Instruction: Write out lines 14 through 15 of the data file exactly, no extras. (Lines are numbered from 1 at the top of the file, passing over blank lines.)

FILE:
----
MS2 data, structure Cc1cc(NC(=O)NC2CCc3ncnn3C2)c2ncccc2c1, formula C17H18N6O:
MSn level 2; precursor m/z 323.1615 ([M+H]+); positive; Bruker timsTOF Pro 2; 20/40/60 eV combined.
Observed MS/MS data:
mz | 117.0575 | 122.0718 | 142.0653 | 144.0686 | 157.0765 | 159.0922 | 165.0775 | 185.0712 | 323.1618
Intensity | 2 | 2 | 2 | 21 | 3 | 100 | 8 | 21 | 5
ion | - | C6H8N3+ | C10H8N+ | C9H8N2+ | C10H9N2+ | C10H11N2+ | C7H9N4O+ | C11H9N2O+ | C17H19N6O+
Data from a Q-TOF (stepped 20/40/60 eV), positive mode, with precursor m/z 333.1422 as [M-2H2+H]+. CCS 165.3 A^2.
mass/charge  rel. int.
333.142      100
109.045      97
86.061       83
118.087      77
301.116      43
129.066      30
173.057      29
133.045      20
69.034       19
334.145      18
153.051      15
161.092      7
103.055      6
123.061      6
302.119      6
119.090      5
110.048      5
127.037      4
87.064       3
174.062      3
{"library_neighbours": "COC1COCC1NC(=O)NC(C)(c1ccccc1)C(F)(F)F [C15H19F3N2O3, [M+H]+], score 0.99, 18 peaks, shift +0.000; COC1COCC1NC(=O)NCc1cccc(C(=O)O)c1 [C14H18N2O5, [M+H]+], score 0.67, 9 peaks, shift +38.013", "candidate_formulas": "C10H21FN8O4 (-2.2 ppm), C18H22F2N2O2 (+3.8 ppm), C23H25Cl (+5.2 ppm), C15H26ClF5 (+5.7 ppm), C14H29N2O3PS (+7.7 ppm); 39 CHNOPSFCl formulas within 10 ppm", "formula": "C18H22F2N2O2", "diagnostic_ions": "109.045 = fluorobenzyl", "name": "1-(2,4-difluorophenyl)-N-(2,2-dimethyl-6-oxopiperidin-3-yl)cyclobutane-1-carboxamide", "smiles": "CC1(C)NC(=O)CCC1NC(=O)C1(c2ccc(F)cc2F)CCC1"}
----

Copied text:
129.066      30
173.057      29